When I took him [her child with disability] to a function [social event], there was another organization that provides similar services like this, and she [another child with disability] is going there also. I met another person who told me that a person known to him, a Down’s person, married another Down’s person. So, in future, sometimes there is the possibility, but I am not very hopeful… we can’t say about the future, this moment .
Mothers with more positive perspectives on disability also expressed hope for acceptance and integration of their CWD in society, with equal opportunities in the areas of education and employment based on their capabilities. Mothers believed that creating such opportunities would not only benefit their children, but also serve as a message that those with disabilities have a right to a place within society. As expressed by one mother:
The change should start from the schools, they have to show the others [children without disabilities] that these children [CWDs] are part of the society and they feel and sometimes they think like others. So, they should not be discriminated, they should give equal opportunities like other children, to make the other children understand that they are also part of the society. So, it starts from the schools, it will go and catch on. Society should change their attitudes and the people in the immediate surrounding should also make them aware. And after a few generations, generations change, sometimes the attitude might be changed .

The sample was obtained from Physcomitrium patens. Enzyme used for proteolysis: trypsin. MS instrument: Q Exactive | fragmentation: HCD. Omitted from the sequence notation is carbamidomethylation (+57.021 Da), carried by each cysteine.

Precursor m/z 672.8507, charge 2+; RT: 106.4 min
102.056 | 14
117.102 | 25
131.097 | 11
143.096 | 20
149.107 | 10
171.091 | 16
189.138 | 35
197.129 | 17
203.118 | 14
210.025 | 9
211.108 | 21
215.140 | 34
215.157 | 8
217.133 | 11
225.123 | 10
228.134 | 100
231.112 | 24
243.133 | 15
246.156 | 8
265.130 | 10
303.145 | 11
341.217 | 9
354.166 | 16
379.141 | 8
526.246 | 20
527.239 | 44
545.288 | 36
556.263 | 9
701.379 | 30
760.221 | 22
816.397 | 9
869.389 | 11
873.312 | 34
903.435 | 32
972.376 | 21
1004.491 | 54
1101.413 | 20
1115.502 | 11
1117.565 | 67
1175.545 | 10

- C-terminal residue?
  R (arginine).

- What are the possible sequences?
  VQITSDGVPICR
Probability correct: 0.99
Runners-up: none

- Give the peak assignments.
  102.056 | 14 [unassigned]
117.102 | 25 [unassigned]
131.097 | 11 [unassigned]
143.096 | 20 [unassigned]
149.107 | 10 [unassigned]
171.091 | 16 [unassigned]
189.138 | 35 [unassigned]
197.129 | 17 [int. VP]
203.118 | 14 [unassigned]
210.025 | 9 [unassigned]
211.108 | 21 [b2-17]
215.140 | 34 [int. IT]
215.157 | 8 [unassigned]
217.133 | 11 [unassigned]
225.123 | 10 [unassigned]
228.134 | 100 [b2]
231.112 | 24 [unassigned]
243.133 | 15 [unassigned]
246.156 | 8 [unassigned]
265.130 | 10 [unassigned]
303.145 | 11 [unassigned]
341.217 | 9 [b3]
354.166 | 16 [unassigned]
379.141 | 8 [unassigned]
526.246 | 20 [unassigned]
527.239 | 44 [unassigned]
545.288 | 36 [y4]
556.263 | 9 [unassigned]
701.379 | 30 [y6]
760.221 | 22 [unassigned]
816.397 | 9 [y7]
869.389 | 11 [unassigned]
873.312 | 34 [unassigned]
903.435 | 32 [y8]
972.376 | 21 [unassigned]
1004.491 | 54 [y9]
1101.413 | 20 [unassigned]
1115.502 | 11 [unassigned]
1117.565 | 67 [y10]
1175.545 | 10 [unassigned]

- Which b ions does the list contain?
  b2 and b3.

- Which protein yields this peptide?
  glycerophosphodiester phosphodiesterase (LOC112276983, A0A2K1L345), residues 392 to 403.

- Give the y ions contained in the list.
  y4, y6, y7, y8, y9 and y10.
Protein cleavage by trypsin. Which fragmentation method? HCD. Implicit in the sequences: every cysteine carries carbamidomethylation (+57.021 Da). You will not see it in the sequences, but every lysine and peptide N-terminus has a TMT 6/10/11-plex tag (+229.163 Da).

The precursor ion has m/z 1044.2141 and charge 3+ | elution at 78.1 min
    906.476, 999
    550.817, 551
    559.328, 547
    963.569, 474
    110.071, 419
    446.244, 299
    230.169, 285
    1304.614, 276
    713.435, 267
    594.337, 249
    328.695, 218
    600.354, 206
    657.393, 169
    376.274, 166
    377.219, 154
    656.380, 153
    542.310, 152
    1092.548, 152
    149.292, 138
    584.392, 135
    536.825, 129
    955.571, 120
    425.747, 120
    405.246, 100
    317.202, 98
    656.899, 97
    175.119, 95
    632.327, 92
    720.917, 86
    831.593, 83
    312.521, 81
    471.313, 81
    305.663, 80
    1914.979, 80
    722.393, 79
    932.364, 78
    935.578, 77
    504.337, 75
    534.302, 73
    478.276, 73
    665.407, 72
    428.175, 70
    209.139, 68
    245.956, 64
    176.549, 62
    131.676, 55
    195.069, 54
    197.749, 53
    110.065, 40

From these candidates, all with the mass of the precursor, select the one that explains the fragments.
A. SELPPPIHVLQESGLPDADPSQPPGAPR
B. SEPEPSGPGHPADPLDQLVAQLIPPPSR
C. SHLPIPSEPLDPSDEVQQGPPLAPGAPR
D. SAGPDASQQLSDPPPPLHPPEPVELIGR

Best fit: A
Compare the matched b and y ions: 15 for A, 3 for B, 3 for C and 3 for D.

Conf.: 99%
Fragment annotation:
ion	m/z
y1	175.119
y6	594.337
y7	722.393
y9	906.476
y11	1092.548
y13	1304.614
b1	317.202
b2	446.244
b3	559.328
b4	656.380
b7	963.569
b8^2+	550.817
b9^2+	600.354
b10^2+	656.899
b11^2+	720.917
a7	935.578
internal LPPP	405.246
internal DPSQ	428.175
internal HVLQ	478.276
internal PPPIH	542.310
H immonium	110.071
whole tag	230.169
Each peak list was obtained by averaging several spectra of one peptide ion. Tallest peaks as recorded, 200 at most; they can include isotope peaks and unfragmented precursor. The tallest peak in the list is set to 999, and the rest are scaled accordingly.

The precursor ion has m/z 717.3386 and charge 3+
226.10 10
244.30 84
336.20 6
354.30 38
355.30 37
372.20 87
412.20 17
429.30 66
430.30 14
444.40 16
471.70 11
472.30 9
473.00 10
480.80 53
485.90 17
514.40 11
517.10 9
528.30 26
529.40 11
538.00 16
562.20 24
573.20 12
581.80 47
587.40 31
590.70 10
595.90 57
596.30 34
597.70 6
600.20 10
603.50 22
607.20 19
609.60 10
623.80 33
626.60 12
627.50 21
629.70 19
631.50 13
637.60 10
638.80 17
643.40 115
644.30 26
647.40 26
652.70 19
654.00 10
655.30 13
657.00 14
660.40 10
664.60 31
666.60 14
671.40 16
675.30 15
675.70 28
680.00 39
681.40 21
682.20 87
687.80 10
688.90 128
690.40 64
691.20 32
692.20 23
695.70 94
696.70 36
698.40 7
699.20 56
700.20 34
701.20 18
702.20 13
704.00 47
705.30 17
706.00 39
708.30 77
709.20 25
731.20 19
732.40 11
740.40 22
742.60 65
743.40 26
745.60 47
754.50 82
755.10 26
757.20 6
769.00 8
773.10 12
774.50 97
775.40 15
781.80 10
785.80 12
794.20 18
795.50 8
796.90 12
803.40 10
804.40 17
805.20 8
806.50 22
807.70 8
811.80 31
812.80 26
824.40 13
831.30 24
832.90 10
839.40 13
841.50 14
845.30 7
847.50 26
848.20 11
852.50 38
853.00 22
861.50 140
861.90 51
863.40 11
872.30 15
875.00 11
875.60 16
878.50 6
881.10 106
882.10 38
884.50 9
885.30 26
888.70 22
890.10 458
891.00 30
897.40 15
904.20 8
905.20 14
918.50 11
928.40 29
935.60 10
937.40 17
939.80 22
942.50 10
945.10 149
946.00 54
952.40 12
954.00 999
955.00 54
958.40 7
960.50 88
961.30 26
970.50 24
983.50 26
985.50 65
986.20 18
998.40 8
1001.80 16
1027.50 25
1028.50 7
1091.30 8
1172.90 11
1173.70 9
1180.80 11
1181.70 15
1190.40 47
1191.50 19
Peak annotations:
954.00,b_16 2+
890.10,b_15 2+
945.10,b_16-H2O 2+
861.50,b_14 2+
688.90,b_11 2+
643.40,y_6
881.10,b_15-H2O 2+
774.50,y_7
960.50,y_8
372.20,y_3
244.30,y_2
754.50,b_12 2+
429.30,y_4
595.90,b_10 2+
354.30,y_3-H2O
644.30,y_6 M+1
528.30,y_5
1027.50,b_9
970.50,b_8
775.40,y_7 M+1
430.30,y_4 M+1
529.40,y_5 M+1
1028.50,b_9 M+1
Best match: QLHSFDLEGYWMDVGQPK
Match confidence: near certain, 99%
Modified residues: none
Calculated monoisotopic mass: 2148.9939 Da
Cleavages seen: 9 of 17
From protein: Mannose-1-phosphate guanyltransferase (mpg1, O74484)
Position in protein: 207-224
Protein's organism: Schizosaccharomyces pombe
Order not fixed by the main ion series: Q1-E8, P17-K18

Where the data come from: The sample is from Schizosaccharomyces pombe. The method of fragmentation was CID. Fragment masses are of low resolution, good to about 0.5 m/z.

| Discussion|| |
This investigation sought to explore factors that influence the perception of disability among mothers of CWDs already receiving care in a community-based facility. This study has reported that the family, community, spirituality/culture and outcomes of rehabilitation can exert a positive influence on perception, and it has highlighted that the influence of the spouse is a particularly important factor. Some participants regularly faced an internal struggle when family members, especially their husbands and extended family, had a negative view towards their CWD. However, when their spouse, members of their family and community demonstrated support of the CWD, there seemed to be a more positive perception by the mother towards the child, and a greater likelihood of contextualization of goals well beyond impairments, and into maximizing social integration for their CWD.